Ghent, Belgium -- Using plants to produce useful proteins could be an inexpensive alternative to current medicine production methods. Researchers from the Flanders Interuniversity Institute for Biotechnology (VIB) at Ghent University have succeeded in producing in plant seeds proteins that have a very strong resemblance to antibodies. They have also demonstrated that these antibody variants are just as active as the whole antibodies that occur naturally in humans. By virtue of their particular action, antibodies are very useful for therapeutic and diagnostic applications. From this research, it is now also clear that these kinds of antibody variants can be used in medical applications and that it is possible to produce them in the seeds of plants, which can have enormous advantages over conventional production methods.
Production of biotech medicines
A large number of today's medicines are made with the aid of biotechnology (and this number should only grow in the future). To do this, scientists use genetically modified bacteria, yeasts, or animal cells that are able to produce human proteins. These proteins are then purified and administered as medicines. Examples of such proteins are antibodies, which can be used, for instance, in the treatment of cancer. The conventional methods for producing antibodies work well, but they are expensive and have a limited production capacity. The high costs are primarily due to the need for well-equipped production labs and to the labor-intensive upkeep of the animal cells, which are needed as production units.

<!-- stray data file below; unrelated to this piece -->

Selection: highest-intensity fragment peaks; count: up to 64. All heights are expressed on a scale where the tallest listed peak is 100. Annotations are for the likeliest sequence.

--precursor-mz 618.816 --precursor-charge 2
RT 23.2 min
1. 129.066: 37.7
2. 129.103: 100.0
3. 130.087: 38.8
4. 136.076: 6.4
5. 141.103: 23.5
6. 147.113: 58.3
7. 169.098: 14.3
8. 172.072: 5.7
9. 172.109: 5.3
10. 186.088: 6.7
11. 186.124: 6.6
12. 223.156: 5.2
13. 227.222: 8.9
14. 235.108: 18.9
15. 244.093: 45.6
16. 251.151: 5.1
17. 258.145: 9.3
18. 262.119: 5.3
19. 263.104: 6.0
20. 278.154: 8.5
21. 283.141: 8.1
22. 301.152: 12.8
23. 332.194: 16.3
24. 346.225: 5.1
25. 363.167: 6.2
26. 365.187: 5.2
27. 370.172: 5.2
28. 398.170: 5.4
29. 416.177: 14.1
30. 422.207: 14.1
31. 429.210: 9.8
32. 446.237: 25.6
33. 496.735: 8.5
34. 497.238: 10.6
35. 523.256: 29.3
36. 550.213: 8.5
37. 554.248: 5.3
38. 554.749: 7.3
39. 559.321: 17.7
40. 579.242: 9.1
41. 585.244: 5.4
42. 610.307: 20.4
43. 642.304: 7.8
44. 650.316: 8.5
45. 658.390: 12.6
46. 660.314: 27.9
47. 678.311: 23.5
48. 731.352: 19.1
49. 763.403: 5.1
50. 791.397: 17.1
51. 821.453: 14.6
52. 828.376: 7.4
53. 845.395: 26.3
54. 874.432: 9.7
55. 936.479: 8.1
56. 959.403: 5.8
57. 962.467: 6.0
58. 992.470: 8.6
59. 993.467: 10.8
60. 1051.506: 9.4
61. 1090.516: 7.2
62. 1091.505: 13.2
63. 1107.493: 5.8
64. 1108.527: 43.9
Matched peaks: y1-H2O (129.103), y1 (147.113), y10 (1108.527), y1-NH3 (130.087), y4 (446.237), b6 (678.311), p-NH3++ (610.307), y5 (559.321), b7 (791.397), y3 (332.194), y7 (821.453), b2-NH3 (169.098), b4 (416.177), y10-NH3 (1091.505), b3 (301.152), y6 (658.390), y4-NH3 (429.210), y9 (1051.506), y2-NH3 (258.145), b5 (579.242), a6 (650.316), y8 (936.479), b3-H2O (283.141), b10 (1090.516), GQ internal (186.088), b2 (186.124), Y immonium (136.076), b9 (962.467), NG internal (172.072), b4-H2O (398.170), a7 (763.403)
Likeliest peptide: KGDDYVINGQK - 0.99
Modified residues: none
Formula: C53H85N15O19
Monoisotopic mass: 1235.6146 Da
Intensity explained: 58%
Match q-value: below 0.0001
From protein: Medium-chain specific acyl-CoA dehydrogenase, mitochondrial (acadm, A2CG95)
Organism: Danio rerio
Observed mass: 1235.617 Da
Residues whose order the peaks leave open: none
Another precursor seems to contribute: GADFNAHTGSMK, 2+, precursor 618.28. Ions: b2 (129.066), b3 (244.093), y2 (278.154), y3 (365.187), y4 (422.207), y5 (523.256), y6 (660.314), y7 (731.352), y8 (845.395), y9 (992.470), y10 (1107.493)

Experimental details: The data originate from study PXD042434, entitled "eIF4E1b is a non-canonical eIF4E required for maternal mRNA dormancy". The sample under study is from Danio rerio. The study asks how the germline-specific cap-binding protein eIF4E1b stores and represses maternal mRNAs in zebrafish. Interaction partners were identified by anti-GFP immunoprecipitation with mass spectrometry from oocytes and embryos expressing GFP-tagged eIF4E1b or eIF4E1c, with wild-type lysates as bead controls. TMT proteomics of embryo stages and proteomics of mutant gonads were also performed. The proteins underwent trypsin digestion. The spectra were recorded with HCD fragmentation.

Plants: a possible alternative?
For a number of years now, the VIB researchers in Ghent - Bart Van Droogenbroeck, Ann Depicker and Geert De Jaeger- have been searching for ways to have plants produce useful proteins efficiently. Plants do offer a lot of advantages over conventional production methods. Because production with plants doesn't require expensive high-tech laborato
Contact: Sooike Stoops
VIB, Flanders Interuniversity Institute of Biotechnology